JP Morgenthal made a great point in this recent article, highlighting the fact that in many instances SOA vendor training may be inherently flawed.
I saw an announcement this morning by WSO2 that they are offering free SOA Training this summer; this triggered my uh-oh senses. I'm sure that WSO2 means well, but I've noticed a trend in my conversations with individuals who have a predominantly been trained by SOA Vendors to focus too heavily on the implementation design factors and focus too little, or not at all, on a top-down approach. To me, this makes perfect sense, because, and I know this is a contentious statement, architecture cannot be taught to the masses.
The core issue is that when vendors teach SOA, they typically focus on the implementation and the technology, and not the architecture. Why? They don’t make money while you’re thinking about SOA, only when you’re implementing SOA. Thus, the SOA training provided by SOA vendors is going to be implementation-focused.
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Not to pick on WS02, but IBM, Software AG, HP, and other SOA technology vendors play that game as well. In short, providing deep seminars disguised as training, talking more about ESBs and SOA governance technology than how to approach and solve the architectural issues at hand. The technology is part of it, but a small part.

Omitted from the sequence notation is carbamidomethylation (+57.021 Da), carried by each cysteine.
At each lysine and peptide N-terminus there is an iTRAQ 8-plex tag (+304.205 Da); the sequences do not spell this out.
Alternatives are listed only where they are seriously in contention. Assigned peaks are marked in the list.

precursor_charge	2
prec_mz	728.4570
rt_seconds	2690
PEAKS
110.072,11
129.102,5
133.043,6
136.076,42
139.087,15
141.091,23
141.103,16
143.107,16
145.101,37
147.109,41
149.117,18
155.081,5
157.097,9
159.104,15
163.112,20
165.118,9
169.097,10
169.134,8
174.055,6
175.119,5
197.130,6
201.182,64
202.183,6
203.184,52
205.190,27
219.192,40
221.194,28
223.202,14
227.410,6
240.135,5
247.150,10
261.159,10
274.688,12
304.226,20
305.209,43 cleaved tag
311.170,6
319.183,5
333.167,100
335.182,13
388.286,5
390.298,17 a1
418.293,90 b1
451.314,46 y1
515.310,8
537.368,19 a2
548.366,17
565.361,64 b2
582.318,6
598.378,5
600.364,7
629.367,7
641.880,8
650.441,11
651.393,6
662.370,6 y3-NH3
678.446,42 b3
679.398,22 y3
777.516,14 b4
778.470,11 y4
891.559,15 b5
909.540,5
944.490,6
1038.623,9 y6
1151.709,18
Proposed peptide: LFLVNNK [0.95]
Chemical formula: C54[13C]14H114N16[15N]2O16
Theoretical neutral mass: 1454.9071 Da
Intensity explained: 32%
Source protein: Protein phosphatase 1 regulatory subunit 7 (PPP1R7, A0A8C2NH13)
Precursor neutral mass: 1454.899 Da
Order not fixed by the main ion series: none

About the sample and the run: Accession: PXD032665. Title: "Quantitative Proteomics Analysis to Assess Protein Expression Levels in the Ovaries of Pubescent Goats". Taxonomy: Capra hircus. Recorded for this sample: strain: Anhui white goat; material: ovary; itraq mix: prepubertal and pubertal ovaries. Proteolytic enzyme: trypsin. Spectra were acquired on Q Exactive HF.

As a result, we now have thousands of “SOA architects” who are really technologists. There is a huge difference. For instance, I consistently encounter those that talk about ESBs as if it’s the architecture, and push particular SOA vendors before any issues are understood about the architecture or problem domain. That’s obviously problematic.
The moral of this story is that if something is free, there is typically a catch. Architecture is something you do, not something you buy. Learn from those that are SOA vendor neutral.